# Newton Raphson Method in GPS

I'm writing a paper on GPS and how coordinates are found using triangulation methods. To find the coordinates on a 3D system, the Newton Raphson Method is needed. How would I do this and could an example be given as well?

This is the equation for triangulation:

$$\sqrt{(x-x_i)^2 + (y-y_i)^2 + (z-z_i)^2} - c\cdot {\rm d}T = d_i$$

$4$ of these equations are needed

• $(x,y,z)$ are the coordinates of the point needed (unknown).

• ${\rm d}T$ is the time offset (unknown).

• $(x_i,y_i,z_i)$ are the coordinates of the satellite (known)

• $d_i$ is the distance from satellite to point (known).

• $c$ is simply a constant.

To illustrate the method in it's simplest form lets take the 2D problem without the timing offset as an example. We have the equations

$$\sqrt{(x-x_1)^2+(y-y_1)^2} = d_1$$ $$\sqrt{(x-x_2)^2+(y-y_2)^2} = d_2$$

where $x,y$ are the unknowns. To solve this using Newton's method we rephase it on the form ${\bf F}(x,y) = 0$ for some function ${\bf F}$. A natural choice to take is ${\bf F}(x,y) = (f_1(x,y),f_2(x,y))$ where

$$f_1(x,y) = \sqrt{(x-x_1)^2+(y-y_1)^2}-d_1$$ $$f_2(x,y) = \sqrt{(x-x_2)^2+(y-y_2)^2}-d_2$$

Now Newton's method says that given a starting guess $\vec{r}_0 = (x_0,y_0)$ we can find a new solution by itterating the recurrence

$${\bf J}(\vec{r}_n)(\vec{r}_{n+1}-\vec{r}_n) = -{\bf F}(\vec{r}_n)$$

or equivalently

$$\vec{r}_{n+1} = \vec{r}_n - {\bf J}^{-1}(\vec{r}_n){\bf F}(\vec{r}_n)$$

where ${\bf J}$ is the Jacobian matrix (and ${\bf J}^{-1}$ is the inverse Jacobian)

$${\bf J}(x,y) = \left(\matrix{\frac{\partial f_1}{\partial x} & \frac{\partial f_1}{\partial y}\\ \frac{\partial f_2}{\partial x} & \frac{\partial f_2}{\partial y}}\right) = \left(\matrix{\frac{x-x_1}{\sqrt{(x-x_1)^2+(x-y_1)^2}} & \frac{y-y_1}{\sqrt{(x-x_1)^2+(x-y_1)^2}}\\ \frac{x-x_2}{\sqrt{(x-x_2)^2+(x-y_2)^2}} & \frac{x-y_2}{\sqrt{(x-x_2)^2+(x-y_2)^2}}}\right)$$

and $\vec{r}_n = (x_n,y_n)$. Apposed to Newton's method in 1D we need to solve a linear equation system ($Ax = b$) at every step (unless we can analytically invert the Jacobian) to find the new solution. To demonstrate the method in action, here is a Mathematica implementation:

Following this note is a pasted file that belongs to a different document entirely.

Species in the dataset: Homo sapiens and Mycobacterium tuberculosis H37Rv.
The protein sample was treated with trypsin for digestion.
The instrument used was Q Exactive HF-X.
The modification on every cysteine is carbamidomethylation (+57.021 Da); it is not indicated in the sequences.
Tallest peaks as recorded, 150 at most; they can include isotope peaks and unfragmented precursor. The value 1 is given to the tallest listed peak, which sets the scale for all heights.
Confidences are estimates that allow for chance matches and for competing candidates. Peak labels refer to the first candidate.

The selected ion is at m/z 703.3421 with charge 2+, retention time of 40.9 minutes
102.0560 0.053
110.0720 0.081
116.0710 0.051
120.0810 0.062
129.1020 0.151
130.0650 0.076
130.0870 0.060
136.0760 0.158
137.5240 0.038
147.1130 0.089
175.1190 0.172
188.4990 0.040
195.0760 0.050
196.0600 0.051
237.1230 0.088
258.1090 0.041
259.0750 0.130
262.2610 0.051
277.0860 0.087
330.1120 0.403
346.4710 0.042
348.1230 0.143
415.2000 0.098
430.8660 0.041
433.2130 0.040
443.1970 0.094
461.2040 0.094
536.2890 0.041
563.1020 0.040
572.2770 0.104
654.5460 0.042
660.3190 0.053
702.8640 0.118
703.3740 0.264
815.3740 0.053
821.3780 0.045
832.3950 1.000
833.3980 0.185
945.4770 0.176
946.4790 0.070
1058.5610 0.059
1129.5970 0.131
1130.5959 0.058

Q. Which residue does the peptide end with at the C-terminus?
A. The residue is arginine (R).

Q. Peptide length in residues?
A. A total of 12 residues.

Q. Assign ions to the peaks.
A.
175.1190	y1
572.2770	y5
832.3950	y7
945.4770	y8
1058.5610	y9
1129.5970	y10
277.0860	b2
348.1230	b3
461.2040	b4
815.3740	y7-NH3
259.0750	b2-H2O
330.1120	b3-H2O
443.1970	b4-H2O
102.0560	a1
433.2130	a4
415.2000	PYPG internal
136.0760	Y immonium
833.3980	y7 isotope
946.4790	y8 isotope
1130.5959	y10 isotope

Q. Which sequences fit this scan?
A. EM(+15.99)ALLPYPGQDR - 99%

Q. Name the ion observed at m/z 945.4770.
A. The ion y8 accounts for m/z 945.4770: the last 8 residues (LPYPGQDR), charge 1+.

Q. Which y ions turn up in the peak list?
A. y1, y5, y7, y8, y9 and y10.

(* Desired solution *)
xx = 2.4; yy = 4.2;

(* Constants *)
x1 = 0.5; x2 = 2.4; y1 = 0; y2 = -1.3;
d1 = Sqrt[(xx - x1)^2 + (yy - y1)^2];
d2 = Sqrt[(xx - x2)^2 + (yy - y2)^2];

(* F = 0 function *)
f1[x_, y_] = Sqrt[(x - x1)^2 + (y - y1)^2] - d1;
f2[x_, y_] = Sqrt[(x - x2)^2 + (y - y2)^2] - d2;

(* Jacobian matrix *)
J[x_, y_] = {{D[f1[x, y], x], D[f1[x, y], y]}, {D[f2[x, y], x], D[f2[x, y], y]}};

(* Random first guess *)
rn = {-3.7, 8.9};
Do[
(* Itterate *)
rn += -Inverse[J[rn[[1]], rn[[2]]]].{f1[rn[[1]], rn[[2]]], f2[rn[[1]], rn[[2]]]};
Print["Step ",i," Solution = ", rn];
, {i, 1, 10}];


Here is a test run. After only $6$ steps we have found the true solution to high accuracy:

Step 1 Solution = $\{9.4199,9.30668\}$

Step 2 Solution = $\{-0.0657397,6.9274\}$

Step 3 Solution = $\{3.95296,4.90711\}$

Step 4 Solution = $\{2.24599,4.40806\}$

Step 5 Solution = $\{2.4086,4.20223\}$

Step 6 Solution = $\{2.4,4.20001\}$

Step 7 Solution = $\{2.4,4.2\}$

I did not add a convergence criterion above, usually one can do this by defining convergence when $|{\bf F}(\vec{r}_n)| < \epsilon$ where $\epsilon$ is some small pre-defined constant.

To generalize this procedure to your problem you need to add two more variables ($z$ and ${\rm d}T$) and add two more functions to ${\bf F}$ and then calculate the now $4\times 4$ Jacobian matrix.

• Looking back at this answer I should add that one never really needs to find the inverse matrix as I do here (for simplicity). All one have to do is to be able to solve the equation system ${\bf J}\vec{x} = {\bf F}$ and from this we have $\vec{r}_{n+1} = \vec{r}_n + \vec{x}$. This is easier and numerically much more stable than finding the explicit inverse. Jul 4, 2018 at 16:05
• +1 This is excellent, I've looked high and low for such an explanation. If you would, could you describe what a solution in 3-dimensions might look like? Also, suppose we know $dT$ but not $d_i$. I think that would look more or less the same, yes? Nov 15, 2020 at 3:22
• Also, how is it that a 2-dim solution was possible without 3 equations? Isn't a third needed to disambaguate between two possible solutions? Nov 15, 2020 at 3:42
• @KeithMadison It would be more or less the same yes (its just much more to stuff to write out, e.g. the Jacobian will have $4^2 = 16$ entries so thats why I simplified it here). You get as many equations as you have unknowns, in this simple example its only two unknowns $x,y$. In the full case you have more unknown ($x,y,z,dT$) and you have four equations (one for each of the $d_1,d_2,d_3,d_4$ in OP). Nov 15, 2020 at 19:44